Circadian clocks throughout the body drive rhythmic expression of thousands of genes, resulting in rhythms in biochemistry, physiology and behavior. Disruption of circadian clocks through genetics or environmental perturbations such as jet lag or shift-work, can have profound negative consequences and has been linked to obesity, diabetes, cancer, cardiovascular disease and mental illness. Our work is focused generally on understanding the detailed molecular mechanisms of the mammalian circadian clock machinery and the mechanisms by which these clocks control rhythmic gene expression. According to the current model, the core part of this clock mechanism is a negative feedback loop whereby the transcription factor heterodimer CLOCK/BMAL1 drives transcription of the ?clock? proteins PERIOD (PER) 1, PER 2, CRYPTOCHROME (CRY) 1 and CRY 2 which interact with each other to repress the activity of CLOCK/BMAL1, and thus their own synthesis. We have solved crystal structures for the CLOCK/BMAL1 and CRY2/PER2 complexes and these data have allowed the identification of evolutionarily conserved functional domains throughout the proteins and revealed additional insights into the mechanisms by which these proteins operate and set the circadian period. Over the next five years, we will expand on this information to determine the atomic details of how this clock keeps time. The roles of these core circadian clock transcription factors in driving rhythmic transcription is well-documented, but recent data have demonstrated that post-transcriptional control, although much less well understood, is also critical for normal rhythmic protein expression profiles. One type of post-transcriptional control is regulation of mRNA poly(A) tail length, which impacts the stability and translational regulation of mRNA. We have identified hundreds of mouse liver mRNAs that exhibit robust circadian rhythms in the length of their poly(A) tails. In many of these cases, the rhythmic tail lengths are the result of rhythmic cytoplasmic polyadenylation and deadenylation rhythms and many components of the cytoplasmic polyadenylation and deadenylation machinery are themselves under circadian control. Furthermore, the rhythmic poly(A) tails are closely correlated with the rhythmic protein expression. Therefore, the circadian clock regulates dynamic polyadenylation status of many mRNAs that can drive rhythmic protein expression independent of the steady-state levels of the message. Nocturnin is a robustly rhythmic protein that removes poly(A) tails from mRNAs. We have shown that loss of this gene in mice causes resistance to diet-induced obesity and altered rhythms in cholesterol and triglyceride metabolism, implicating it as an important circadian post-transcriptional mediator. Over the next five years, we will focus on identifying the mRNA substrates of Nocturnin both in the cytosol and in the mitochondria.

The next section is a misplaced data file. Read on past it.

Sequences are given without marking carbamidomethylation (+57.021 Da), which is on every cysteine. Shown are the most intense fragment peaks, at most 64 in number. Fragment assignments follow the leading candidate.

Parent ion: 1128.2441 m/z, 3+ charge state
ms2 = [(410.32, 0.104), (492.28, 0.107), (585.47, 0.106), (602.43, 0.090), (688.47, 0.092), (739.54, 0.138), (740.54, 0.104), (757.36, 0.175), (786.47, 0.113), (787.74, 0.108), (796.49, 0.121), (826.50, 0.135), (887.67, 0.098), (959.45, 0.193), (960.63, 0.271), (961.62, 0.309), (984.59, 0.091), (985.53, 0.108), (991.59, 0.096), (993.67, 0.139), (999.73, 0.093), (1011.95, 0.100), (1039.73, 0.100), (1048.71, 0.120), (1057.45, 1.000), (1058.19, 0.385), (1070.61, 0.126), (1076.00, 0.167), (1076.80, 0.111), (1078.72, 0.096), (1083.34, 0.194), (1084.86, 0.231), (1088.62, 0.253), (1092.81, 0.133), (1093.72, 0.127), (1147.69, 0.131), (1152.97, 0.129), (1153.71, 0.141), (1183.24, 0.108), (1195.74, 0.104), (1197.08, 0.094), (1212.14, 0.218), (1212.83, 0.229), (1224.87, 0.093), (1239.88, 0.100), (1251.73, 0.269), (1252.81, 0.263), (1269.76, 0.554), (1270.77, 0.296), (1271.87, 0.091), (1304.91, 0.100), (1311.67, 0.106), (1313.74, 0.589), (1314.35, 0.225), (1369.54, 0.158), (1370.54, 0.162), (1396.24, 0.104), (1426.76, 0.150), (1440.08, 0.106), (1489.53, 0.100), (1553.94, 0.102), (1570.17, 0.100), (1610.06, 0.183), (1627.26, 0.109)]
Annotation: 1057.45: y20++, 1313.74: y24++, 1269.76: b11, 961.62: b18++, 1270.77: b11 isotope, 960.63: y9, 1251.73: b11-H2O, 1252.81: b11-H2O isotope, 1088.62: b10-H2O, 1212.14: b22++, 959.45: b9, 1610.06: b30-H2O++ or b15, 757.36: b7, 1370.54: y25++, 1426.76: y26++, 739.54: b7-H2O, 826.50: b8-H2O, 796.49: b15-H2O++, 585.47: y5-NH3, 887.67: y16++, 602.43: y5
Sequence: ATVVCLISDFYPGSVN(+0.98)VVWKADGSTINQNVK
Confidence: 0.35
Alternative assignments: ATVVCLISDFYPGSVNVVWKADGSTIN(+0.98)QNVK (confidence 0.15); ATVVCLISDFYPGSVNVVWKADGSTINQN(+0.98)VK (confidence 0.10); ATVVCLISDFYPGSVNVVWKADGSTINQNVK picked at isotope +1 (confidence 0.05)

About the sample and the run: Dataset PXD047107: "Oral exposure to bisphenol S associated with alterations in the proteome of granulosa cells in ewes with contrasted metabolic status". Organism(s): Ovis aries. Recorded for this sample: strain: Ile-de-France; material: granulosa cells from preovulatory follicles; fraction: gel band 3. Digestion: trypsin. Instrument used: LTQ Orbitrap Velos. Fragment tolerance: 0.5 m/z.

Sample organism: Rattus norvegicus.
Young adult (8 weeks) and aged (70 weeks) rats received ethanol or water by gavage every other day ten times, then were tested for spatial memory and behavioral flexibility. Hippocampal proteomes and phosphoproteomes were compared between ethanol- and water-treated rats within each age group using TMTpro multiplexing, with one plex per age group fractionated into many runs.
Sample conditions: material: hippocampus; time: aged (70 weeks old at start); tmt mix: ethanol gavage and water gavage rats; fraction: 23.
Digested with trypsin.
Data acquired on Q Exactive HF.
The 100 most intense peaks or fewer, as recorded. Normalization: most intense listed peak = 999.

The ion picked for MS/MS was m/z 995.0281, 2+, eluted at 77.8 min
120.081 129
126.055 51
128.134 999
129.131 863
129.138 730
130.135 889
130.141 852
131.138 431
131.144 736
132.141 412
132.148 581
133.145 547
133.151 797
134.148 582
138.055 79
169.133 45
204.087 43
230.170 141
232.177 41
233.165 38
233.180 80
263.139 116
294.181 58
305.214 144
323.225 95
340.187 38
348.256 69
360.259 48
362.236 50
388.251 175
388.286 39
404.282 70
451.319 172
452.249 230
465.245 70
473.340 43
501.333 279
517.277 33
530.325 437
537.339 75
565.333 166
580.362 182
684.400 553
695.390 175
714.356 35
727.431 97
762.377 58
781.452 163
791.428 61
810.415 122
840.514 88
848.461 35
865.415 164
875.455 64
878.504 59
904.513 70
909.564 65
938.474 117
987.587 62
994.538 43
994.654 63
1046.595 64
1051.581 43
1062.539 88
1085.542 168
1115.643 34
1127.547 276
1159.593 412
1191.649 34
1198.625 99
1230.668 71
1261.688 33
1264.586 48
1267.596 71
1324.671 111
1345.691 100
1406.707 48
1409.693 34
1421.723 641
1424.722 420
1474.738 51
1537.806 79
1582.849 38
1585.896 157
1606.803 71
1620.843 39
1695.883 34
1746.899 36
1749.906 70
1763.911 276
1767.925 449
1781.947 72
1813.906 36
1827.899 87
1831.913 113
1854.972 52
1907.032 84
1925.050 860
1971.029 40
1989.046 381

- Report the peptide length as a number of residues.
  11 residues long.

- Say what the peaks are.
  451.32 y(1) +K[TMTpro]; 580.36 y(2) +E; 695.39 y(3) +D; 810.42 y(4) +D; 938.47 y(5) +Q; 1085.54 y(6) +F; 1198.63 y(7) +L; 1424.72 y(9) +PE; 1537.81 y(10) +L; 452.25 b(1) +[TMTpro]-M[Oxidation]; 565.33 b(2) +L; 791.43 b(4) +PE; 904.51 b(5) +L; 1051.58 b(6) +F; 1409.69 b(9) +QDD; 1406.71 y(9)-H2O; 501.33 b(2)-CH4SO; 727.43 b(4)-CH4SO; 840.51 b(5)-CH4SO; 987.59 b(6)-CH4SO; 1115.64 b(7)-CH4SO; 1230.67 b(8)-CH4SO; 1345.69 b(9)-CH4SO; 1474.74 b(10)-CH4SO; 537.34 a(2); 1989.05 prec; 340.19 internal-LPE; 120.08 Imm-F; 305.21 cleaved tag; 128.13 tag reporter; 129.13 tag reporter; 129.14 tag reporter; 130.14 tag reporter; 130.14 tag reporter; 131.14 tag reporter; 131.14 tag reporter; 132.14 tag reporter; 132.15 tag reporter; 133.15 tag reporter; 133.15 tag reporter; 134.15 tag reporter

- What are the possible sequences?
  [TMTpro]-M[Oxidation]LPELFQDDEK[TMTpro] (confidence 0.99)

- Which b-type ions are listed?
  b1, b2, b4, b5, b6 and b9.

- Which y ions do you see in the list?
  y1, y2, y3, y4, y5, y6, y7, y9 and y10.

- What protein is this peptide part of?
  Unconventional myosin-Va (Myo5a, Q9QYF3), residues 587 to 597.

Public Health Relevance

The circadian clock in mammals coordinates many aspects of normal physiology and behavior and when these clocks are disrupted, many health problems, including several types of mental illness, cancer and metabolic problems can occur. This project will investigate how the molecular mechanism of the clock works to keep proper time and drive rhythms in cellular function. This information will be critical for future manipulation of the circadian timing system as a treatment modality for humans suffering from circadian-related health problems.

National Institute of Health (NIH)
National Institute of General Medical Sciences (NIGMS)
Unknown (R35)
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Special Emphasis Panel (ZRG1)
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Sesma, Michael A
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University of Texas Sw Medical Center Dallas
Schools of Medicine
United States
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